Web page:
On a recent trip to Manhattan, I sat outside a Soho boutique, enjoying the beautiful spring weather, while my sister tried on new outfits. Normally content to forego shopping for people-watching, I noticed several passersby carrying bags from Shabby Chic, a favorite West Coast store I had yet to see back East. When my sister rejoined me, I asked where the store was.
"I don't know offhand," she said. "Why don't you text 'Shabby Chic NYC' to G-O-O-G-L-E?"
I'd never heard of this feature, so imagine my surprise when, within five seconds of sending the message, I had a text reply from Google (466453) listing the store, its street address, and telephone number. We were just two streets away, and within a few minutes of texting the inquiry, we were browsing the racks for new linens and housewares. We saved a lot of time by not having to wander aimlessly (and with my poor sense of direction, the very real possibility of not finding the store at all).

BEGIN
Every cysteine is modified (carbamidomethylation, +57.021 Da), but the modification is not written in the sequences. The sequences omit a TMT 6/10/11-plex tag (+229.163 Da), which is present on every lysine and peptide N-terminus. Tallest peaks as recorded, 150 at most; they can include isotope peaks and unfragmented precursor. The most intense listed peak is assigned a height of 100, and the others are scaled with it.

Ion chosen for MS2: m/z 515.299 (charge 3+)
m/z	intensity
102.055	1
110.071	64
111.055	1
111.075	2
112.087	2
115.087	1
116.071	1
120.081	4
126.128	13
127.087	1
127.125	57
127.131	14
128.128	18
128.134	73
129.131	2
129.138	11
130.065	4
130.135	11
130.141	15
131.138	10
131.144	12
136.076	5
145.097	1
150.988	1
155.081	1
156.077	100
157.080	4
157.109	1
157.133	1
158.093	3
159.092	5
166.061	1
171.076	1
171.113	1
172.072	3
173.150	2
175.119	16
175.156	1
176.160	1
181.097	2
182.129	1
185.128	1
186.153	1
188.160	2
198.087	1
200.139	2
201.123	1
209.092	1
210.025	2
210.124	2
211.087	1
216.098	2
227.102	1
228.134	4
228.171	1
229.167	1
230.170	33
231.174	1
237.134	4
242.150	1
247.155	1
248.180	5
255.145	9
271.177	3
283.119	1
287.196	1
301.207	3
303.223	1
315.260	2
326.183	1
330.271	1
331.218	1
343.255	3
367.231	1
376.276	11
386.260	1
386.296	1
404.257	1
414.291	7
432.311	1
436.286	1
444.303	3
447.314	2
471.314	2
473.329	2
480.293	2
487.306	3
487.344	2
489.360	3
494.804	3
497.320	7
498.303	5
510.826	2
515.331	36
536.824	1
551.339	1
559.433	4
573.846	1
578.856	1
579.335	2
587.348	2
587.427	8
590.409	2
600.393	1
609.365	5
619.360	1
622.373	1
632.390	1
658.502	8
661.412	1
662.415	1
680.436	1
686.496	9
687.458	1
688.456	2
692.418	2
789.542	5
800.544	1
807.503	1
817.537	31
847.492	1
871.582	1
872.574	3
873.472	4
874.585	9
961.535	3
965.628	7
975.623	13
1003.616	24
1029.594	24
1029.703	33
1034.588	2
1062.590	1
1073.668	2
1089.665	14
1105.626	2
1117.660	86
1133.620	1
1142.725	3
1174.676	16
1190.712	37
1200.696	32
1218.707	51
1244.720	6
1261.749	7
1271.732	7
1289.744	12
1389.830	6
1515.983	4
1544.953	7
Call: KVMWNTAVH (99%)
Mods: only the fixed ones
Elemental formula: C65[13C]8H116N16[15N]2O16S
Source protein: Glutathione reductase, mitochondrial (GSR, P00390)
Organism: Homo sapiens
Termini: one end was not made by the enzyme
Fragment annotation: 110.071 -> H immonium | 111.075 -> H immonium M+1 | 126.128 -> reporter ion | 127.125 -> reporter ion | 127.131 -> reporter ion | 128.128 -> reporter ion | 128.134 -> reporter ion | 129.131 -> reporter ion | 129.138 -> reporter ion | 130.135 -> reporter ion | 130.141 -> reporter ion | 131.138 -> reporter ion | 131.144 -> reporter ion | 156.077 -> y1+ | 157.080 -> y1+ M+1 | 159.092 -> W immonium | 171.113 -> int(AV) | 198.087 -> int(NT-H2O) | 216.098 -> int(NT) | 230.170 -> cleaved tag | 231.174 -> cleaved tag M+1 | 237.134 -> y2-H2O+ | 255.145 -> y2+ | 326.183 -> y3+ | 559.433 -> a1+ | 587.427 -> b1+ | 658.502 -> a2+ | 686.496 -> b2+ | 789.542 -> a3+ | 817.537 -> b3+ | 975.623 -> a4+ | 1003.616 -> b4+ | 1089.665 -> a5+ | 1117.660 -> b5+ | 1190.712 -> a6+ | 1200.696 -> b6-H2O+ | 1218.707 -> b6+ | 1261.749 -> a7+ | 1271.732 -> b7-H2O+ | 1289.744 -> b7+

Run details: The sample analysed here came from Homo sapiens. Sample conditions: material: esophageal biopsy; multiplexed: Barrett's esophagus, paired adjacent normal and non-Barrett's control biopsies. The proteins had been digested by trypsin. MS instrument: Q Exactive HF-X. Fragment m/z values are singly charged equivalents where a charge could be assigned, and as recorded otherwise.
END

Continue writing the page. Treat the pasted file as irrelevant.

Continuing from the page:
Since that first successful attempt, I've used Google text messaging for any number of requests, including directions, Red Sox scores (they even provide runs-by-inning information), and flight schedules. It's become one of my primary methods of research while out and about.
According to Google, you can text requests for local business listings, weather, movie times, stock quotes, currency conversions, and more. The technology is still in beta form, but I've found it reliable and incredibly useful, both in my travels and day-to-day errands. I can only imagine its capabilities once it's officially launched.